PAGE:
Under the Bosphorus Bridge, there are several fish restaurants strung together. Sitting there you can see the fishing lines from the fishermen on the bridge above you. The fish then practically land directly on your plate. It doesn’t get much fresher than that!
Despite the constant rain we decided on the third day to go to Chora church. James had read about this former Byzantine church in many of his history books.
Although the exact construction date of the Church is unknown, Emperor Justinian had the church rebuilt during his reign (527-75), and much of what we see now is from the 14th century.
The Chora church is located just outside the city, so you must drive a bit to get there. (The ancient Greek word Chora translates to ‘outside the city ‘.) So, we leave the big city and take the metro from our station Tophane to Yenikapi and change there from the M2 to the M1 to Topkapi-Ulubatli.
Having arrived at the right station, we end up on the narrow streets of a small village. We think how nice it is to have time to look at other things.
Meeting prying eyes, we stop in a small mom-and-pop shop to buy some water and see how quiet it can be in other parts of Istanbul. Finally, we arrive at the church.
Unfortunately, we did not inquire in advance of our trip and find the outside of the church wrapped and in restoration work. Nevertheless, we buy a ticket but can see only a small fraction of the museum inside. Although the few frescoes and mosaics that we can see are very impressive, we are a little disappointed because despite that the church is under construction and offers very little to see, complete admission is required (45 Lira = EUR 7,58).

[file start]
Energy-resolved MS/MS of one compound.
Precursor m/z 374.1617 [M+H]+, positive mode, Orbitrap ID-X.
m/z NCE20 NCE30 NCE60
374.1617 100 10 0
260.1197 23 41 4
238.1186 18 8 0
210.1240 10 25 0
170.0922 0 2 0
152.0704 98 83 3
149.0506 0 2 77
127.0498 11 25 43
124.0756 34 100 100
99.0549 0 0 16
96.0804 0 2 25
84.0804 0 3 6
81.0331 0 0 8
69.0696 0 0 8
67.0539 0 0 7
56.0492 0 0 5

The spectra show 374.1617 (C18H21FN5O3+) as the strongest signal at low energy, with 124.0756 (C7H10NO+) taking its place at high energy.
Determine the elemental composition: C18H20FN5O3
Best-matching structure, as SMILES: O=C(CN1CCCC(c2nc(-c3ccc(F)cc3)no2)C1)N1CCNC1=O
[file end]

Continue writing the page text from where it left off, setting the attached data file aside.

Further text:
We must come back when the work is done to study Istanbul’s most magnificent Byzantine church mosaics.
If you are interested in museums and buildings, buy yourself a Museum Card. You can choose between a five-day or a fifteen-day card.
The 5-day card costs 185 lira (EUR 31,16/USD 35,17) and is well worth it if you want to see all the important historical treasures. If you have a longer time, get the 15-day card for 315 lira (EUR 53,05/USD 59,88).
The fast lane for the museum entrance is also included with the purchase of the card. This is really worth it, because Istanbul is always well visited, which means the queues are correspondingly long.
Chora Church 45 lira
Topkapi Sarayi Admission 45 Lira
Hagia Sophia Admission 60 lira
Archaeological Museum 20 lira
For the fast lane, 30 lira each.
Even if due to lack of time, we have not fully exploited the card, we have still saved – both money and time.
If you would like to read more about the museum card, you can find out more here.
After visiting the Chora Church we went back to the main sightseeing area of Sultanahmet. We had been to Cisterna Basilica (Yere Batan) years ago and really enjoyed it. And because the rain was getting worse and worse, and we had our museum cards now, we thought we should have another look at it.
Southwest of Hagia Sophia, located in the Sultanahmet district, the Cisterna Basilica is easy to get to and close to the other attractions.
The Basilica Cisterna was built in the 6th century and covers 9800 sqm. There is space for 100,000 tons of water.
The cistern consists of 12 rows, each with 28 columns. With the subdued light and silence underground, it feels almost mystical.
There are two main highlights in the cistern. One is the “Crying Column,” so-called because, unlike the other columns, it is wet.
And the two Medusa heads. Probably used as a support for the columns, there are several legends surrounding these heads.
According to legend, the heads were placed there and used for protection. Coming from Greek mythology, Medusa is one of the three Gorgon figures. She had snakes as hair and turned anyone that looked at her to stone.
Oh and… the cistern is not included in the Museums Card and we ended up paying extra for it. 20 Lira (3,37 EUR/USD 3,82).
After admiring the cistern, we walked to the nearby Grand Bazar.